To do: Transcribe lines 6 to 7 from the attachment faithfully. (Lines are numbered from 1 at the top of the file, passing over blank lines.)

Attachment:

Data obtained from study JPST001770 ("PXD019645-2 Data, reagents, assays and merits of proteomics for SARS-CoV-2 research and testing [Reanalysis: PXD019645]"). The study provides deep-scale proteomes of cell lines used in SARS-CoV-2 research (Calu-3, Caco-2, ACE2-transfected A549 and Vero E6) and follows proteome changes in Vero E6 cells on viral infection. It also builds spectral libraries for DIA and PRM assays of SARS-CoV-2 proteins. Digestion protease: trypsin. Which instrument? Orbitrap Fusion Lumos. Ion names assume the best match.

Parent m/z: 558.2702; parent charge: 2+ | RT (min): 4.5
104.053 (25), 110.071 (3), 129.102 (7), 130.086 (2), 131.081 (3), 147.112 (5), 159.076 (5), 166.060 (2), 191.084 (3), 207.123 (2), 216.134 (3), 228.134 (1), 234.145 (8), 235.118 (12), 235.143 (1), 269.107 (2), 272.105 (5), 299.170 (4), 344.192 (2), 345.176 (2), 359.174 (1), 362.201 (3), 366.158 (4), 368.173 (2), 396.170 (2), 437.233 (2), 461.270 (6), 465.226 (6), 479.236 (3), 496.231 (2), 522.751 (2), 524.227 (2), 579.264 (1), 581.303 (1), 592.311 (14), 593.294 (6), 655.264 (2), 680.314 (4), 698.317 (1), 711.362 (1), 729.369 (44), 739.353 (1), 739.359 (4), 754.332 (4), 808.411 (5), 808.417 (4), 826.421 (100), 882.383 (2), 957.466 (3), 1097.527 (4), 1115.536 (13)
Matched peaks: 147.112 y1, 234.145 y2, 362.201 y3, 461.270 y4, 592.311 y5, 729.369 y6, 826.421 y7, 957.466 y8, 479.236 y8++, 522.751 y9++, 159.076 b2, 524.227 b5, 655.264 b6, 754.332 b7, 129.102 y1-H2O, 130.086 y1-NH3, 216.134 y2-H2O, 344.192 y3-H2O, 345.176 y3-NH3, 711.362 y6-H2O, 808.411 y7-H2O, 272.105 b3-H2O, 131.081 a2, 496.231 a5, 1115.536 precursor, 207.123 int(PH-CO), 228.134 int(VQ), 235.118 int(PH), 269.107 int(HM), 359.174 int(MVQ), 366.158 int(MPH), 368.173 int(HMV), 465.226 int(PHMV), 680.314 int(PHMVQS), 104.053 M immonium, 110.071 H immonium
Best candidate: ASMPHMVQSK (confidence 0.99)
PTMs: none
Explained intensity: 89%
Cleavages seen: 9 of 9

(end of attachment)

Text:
PTMs: none
Explained intensity: 89%